Indiana Republicans spent the last legislative session pushing charter schools expansion. Democrats never got on board, and the conflict came to a head in Febuary when House Democrats walked out. But charter schools haven’t always been a partisan issue. Listen below to hear the broadcast version of the story.
For five weeks in March and April, Republican Speaker of The House Brian Bosma couldn’t get a vote on anything.
Every Democratic representative with the exception of three had left the state house, left the state the state infact, in part over a bill which would have expanded the number of charter schools in Indiana.
But back in 2001, things were a lot different. It was Democrats who were clamoring for more charter schools.
In those days, David Harris was working closely with Indianapolis’s former Democratic mayor.
“Mayor Peterson appointed me as the Indianapolis Charter School Director, we created a charter school authorizing office, and approved Indianapolis’s first charter schools in December of 2001,” David Harris.
Peterson and Harris thought charter schools would improve education in the city and they fought in the statehouse to ensure that the city of Indianapolis would become the first municipality with the power to authorize charter schools.
So when did it all change?
Before Charter School USA sent students to fill the stage at a campaign rally for the Republican Governor of Florida Rick Scott. Before Michigan Republicans made a push to remove a state limit on the number of charter schools which could be created.
Before all of that, there was an idea that got started in Minnesota in 1991. And it was the American Federation of Teachers, the nation’s second largest teacher’s union,that got behind this idea to create the first charter school.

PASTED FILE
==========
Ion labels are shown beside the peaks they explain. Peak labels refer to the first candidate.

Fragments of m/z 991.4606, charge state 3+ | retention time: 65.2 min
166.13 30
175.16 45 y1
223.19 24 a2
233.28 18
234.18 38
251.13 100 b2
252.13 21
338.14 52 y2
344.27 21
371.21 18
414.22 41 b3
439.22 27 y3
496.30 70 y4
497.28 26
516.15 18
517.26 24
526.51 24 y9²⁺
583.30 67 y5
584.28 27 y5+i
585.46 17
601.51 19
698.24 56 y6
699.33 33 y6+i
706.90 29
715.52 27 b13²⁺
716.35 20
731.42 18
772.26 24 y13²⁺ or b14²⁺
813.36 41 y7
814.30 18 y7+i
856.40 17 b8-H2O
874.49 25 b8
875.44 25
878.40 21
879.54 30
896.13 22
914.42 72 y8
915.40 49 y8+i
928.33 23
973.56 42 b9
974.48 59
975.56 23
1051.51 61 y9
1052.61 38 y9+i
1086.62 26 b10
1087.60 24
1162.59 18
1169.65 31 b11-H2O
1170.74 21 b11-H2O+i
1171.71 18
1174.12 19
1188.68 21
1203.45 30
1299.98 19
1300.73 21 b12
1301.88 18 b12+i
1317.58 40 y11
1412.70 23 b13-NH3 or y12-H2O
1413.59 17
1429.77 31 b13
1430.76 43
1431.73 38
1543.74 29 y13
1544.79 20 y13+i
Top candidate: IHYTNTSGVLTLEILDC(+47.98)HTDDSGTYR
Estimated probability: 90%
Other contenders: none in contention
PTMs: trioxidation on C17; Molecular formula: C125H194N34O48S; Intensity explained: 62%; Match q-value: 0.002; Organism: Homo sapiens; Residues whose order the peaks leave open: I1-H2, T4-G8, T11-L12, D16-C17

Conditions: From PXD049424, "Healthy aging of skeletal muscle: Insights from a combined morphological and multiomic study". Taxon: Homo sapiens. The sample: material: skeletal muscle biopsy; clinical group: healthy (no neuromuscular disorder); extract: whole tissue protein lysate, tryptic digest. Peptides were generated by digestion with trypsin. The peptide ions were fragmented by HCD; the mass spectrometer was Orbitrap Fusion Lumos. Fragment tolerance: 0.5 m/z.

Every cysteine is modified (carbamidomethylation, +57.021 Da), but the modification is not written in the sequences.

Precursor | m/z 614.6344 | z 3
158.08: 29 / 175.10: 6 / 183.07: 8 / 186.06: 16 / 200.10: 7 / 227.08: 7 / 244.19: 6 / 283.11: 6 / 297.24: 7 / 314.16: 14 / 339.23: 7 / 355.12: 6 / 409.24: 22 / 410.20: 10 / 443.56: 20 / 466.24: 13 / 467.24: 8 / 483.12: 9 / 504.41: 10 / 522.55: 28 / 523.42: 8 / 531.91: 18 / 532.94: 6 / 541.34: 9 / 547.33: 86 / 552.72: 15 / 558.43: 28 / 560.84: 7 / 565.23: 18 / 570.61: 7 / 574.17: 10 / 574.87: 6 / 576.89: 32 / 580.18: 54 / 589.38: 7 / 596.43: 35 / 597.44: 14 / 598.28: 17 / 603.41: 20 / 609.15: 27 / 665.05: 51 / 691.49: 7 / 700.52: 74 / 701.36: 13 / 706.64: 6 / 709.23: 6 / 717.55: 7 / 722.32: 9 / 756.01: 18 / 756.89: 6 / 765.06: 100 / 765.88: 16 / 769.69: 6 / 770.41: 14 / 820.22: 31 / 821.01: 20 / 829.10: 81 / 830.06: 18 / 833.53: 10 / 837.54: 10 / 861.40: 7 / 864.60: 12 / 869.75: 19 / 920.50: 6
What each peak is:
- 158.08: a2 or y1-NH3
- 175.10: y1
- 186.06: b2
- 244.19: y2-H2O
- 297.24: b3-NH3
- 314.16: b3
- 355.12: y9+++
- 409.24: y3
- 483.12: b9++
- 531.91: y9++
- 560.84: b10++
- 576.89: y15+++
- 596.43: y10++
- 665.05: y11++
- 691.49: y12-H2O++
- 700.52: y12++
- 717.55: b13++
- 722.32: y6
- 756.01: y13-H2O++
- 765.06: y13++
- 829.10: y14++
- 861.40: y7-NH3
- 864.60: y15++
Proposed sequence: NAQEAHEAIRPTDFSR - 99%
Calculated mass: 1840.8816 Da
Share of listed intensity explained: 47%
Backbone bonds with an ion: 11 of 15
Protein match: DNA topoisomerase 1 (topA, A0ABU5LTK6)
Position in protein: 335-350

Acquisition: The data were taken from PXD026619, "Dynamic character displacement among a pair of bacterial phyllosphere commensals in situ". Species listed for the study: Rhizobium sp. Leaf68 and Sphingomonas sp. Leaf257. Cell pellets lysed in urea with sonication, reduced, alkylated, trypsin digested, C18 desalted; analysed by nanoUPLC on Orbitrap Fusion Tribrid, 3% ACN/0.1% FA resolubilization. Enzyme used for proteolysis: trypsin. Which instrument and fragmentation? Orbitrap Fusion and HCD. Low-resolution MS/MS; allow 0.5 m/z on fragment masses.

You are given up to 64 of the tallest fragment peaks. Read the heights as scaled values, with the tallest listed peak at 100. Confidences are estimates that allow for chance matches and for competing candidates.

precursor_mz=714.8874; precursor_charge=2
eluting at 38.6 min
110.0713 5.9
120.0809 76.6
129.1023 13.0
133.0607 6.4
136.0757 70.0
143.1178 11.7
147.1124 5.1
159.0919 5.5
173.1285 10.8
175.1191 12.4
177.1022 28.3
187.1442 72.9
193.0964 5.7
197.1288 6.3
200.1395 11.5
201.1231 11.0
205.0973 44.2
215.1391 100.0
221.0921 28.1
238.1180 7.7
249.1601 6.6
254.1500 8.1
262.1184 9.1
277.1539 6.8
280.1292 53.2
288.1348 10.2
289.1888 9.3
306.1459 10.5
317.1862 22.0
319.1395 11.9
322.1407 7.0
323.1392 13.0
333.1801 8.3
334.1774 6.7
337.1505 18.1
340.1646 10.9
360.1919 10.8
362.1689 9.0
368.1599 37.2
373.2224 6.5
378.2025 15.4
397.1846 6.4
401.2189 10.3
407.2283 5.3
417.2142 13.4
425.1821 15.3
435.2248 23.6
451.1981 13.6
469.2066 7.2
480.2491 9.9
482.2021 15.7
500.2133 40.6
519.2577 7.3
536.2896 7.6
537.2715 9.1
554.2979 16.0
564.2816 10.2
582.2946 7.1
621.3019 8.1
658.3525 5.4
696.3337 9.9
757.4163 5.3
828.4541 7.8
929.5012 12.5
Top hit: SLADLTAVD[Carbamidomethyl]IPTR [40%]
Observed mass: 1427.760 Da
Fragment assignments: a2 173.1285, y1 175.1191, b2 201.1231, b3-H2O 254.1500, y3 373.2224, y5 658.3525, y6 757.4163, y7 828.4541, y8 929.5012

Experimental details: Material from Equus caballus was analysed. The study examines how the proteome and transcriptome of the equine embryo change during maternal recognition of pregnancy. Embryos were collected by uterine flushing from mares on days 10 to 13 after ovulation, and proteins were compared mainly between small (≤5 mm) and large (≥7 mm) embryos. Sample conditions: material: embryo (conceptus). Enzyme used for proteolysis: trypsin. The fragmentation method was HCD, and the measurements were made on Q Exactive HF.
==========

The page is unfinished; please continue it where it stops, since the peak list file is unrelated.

And there, education policy expert David Dressler says begins the biggest irony in the history of charter schools.
“With teachers unions concerned about the growth of charters and the competition that they represented, the natural ally of the unions was the Democrats,” David Dressler.
So the very forces, which supported the earliest charter schools, ended up being their biggest opponents. And it was a short transition. A year after that first school appeared, Republican’s began to adopt the charter school movement. As early as 1992 and 1993 newspaper articles started to appear with major Republic voices coming out in support of the charter schools.
“At first, charters didn’t appear to be a threat to anyone, it was kind of a novel idea, and so they lacked a lot of political baggage at that point in time,” said Dressler.
Back in Indianapolis, the tension is still visible. At a hospital fundraiser on the city’s north side, incumbent mayor Republican Greg Ballard is glad-handing voters. As he works through the crowd, he talks to people about the virtues of the charter school movement.
“We just gave the Mind Trust some money for these charter school incubators,” said Ballard. “Which I think is very important too, when trying to get five charter school organizations in here to create their own network of schools.”
Every point in Ballard’s five point education plan focuses on charter schools.
His opponent, Democrat Melina Kennedy, doesn’t have much to say about the city’s charter schools or charter schools in general, in spite of working for years as deputy mayor for Bart Peterson – one of the biggest early advocates of charter school expansion.
Adding to the confusion, are major national Democratic voices like, for instance the President of The United State’s of America and the US Secretary of Education who have bucked the teacher’s unions and thrown their weight behind the charter school movement. However, many of the schools and companies continue to have strong institutional ties to the Republican Party and Republican backed organizations.